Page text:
Eliminating tariff barriers could help support incremental exports of Western Canadian quality agricultural products in the lucrative TPP market of 792 million consumers. We need a level playing field with our competitors. With a pluri-lateral agreement with all countries, perhaps the TPP could reduce the competitiveness of exporters if some TPP members provide greater access to some countries than to others.

Japan is the second largest market for Canadian malt. A free trade agreement with Japan could result in additional exports of high-value Canadian agri-food products to that country. In vying for Japan's attention, Canada has some tough competition. Japan has already concluded a trade agreement with Australia and has entered into negotiations with some of our key competitors, including the European Union and the United States. Canada learned a tough lesson in the case of South Korea when we lost half of Canadian agri-food exports in the wake of the U.S.-Korea free trade agreement and the European agreement. Canada cannot afford a similar outcome with Japan.

China represents a tremendous opportunity for Canada with its growing middle class and increased demand for quality products. But the support of the FTA between Canada and China is low at the moment, while our competitors are securing market access with China.

Just a week ago, Australia and China announced a free trade agreement. As a result, Australian barley growers will benefit before we do from greater market access into China, our second largest export market. Among the key outcomes of the agreement was the immediate elimination of the 3 per cent barley tariff. Australia currently sends about 7 million tonnes of grain to China each year worth about $2.1 billion. This is particularly disconcerting when you consider that Canada exports between 350,000 and 500,000 metric tonnes of malt barley to China every year. This 3 per cent reduction for Australia puts Canadian barley at a $10-per-metric-tonne disadvantage selling into that market.

The Barley Council of Canada supports these and other trade opportunities for increased market access. We encourage the federal government to continue to work diligently towards the completion and implementation of these important agreements. It's not just about addressing market access pertaining to tariffs because addressing non-tariff barriers — including low-level presence policy and maximum-residue limits — inconsistent application of regulations and testing, and encouraging greater adherence to internationally recognized standards could expand trade and reduce export costs for some exporters.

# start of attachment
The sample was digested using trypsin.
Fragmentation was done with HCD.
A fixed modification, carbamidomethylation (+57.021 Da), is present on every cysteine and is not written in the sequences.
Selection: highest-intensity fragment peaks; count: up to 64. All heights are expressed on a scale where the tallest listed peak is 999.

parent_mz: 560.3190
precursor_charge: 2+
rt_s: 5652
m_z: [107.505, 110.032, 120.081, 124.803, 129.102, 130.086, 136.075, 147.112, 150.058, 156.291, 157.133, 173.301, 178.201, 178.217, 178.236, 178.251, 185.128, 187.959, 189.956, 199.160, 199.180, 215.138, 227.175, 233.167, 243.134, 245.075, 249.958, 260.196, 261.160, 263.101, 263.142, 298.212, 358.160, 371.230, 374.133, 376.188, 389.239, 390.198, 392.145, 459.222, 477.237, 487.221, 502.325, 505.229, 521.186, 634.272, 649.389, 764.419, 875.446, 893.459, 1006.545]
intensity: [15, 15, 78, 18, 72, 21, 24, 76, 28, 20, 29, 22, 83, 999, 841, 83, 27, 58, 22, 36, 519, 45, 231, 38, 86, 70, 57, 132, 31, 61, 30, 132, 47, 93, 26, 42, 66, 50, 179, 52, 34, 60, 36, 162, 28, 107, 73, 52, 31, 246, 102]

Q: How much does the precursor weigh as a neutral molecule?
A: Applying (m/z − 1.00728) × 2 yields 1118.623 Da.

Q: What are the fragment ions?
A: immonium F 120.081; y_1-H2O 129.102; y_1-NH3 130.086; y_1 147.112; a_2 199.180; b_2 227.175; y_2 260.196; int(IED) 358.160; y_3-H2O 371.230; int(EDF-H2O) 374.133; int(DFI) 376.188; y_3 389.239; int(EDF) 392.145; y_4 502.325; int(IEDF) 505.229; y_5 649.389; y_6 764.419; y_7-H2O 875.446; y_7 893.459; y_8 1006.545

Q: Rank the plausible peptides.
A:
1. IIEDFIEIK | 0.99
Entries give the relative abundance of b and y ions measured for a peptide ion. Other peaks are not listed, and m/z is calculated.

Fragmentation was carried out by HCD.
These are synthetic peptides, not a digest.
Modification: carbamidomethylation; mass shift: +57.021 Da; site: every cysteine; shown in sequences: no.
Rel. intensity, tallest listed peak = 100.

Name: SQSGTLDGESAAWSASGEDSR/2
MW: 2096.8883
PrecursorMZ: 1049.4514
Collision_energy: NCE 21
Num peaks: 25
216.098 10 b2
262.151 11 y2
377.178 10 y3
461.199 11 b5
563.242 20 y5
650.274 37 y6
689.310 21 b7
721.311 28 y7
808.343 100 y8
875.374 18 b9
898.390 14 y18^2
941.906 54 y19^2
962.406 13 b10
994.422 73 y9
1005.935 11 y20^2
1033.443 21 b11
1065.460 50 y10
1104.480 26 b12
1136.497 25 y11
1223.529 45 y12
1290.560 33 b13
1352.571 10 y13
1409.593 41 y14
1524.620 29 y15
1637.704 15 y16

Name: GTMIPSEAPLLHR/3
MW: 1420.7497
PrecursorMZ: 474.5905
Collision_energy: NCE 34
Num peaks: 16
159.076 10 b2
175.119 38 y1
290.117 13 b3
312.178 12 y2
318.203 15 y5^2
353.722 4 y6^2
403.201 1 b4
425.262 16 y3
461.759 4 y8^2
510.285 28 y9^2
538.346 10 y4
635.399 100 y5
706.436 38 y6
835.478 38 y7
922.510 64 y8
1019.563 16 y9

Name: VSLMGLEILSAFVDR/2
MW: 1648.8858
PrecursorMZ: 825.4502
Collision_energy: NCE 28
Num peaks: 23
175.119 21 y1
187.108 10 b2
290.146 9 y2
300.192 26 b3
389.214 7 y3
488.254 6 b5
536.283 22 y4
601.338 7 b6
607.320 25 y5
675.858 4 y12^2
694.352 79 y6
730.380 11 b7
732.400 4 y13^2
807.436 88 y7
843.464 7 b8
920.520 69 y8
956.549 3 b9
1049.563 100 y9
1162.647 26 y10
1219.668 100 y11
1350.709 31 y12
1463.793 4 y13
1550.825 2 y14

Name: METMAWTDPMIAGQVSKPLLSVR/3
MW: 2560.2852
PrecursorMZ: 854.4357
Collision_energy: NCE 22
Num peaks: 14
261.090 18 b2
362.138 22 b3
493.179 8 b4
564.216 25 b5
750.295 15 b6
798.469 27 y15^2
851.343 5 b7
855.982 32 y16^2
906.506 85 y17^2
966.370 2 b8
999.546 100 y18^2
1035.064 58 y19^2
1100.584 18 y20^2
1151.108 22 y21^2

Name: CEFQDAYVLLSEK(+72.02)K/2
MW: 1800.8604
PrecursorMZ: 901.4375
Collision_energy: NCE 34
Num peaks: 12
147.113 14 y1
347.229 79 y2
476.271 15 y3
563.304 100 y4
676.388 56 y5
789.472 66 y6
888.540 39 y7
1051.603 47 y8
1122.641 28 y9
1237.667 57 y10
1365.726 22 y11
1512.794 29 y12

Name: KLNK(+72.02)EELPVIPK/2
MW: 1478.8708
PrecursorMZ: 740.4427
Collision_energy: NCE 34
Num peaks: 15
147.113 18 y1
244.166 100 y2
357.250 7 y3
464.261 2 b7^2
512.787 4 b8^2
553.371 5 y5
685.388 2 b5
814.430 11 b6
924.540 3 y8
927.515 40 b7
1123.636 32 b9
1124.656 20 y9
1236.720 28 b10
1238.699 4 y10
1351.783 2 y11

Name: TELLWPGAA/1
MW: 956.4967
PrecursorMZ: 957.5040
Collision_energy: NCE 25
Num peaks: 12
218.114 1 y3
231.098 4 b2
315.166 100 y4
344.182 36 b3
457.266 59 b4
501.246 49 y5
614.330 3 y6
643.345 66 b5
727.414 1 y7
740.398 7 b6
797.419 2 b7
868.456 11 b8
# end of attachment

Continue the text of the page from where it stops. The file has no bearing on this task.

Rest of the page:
I would be remiss if I did not take this opportunity to address one of Canada's greatest challenges when it comes to fulfilling our commitments to international buyers. Our transportation system is holding us back from maximizing our potential. We want the grain industry to have fair and equal access under a transparent system, and we want our industry to grow in conjunction with other commodities. As a member of the Coalition of Rail Shippers, we recognize the challenges faced by our shipping partners in other sectors.

Following the example of the Barley Council of Canada, we believe that everyone needs to be at the table to fix transportation in Canada — the entire value chain. This cannot be the function of cooperation between a couple of departments. A collective approach will be required to overcome the current challenges.

In closing, I'd like to say that Canada's international reputation was built over time and has required significant investment from a cross-sector of stakeholders. Canada's national economic security depends on our ability to respond to growing demand for our quality products. Our competitiveness depends on Canada's ability to negotiate meaningful and comprehensive trade agreements that offer significant benefits and maintain our competitive position vis-à-vis our global competitors.

Thank you for the opportunity to present. I look forward to your questions.


The Acting Chair: Thank you, Mr. Otto. We will now hear from Jan Dyer, from the Canadian Canola Growers Association.

Jan Dyer, Director of Government Relations, Canadian Canola Growers Association: Thank you, Mr. Chair.


Good morning, everyone. The Canadian Canola Growers Association thanks you very much for the opportunity to provide input to your study on international market access priorities for the Canadian agricultural and agri-food sector. The topic is critically important to Canadian farmers.

The CCGA is a national association. It represents 43,000 growers from Ontario west to B.C. It's governed by a farmer board of directors and represents the interests of canola farmers on national and international issues and policies that affect the profitability of canola. With 90 per cent of canola seed and products exported on an annual basis, much of canola's current and future success is related directly to our ability to access and compete in global markets. Our industry plans to grow significantly over the next 10 years.

To achieve this growth, we must secure new markets and ensure competitive terms of trade. We will also need to have a world-class domestic infrastructure that can deliver top-quality products on time to our international customers. We have made very good progress by signing the Comprehensive Economic and Trade Agreement with the European Union and the Canada-Korea Free Trade Agreement. Implementing these agreements will eliminate tariffs on canola oil and seed to Korea and canola oil to the EU.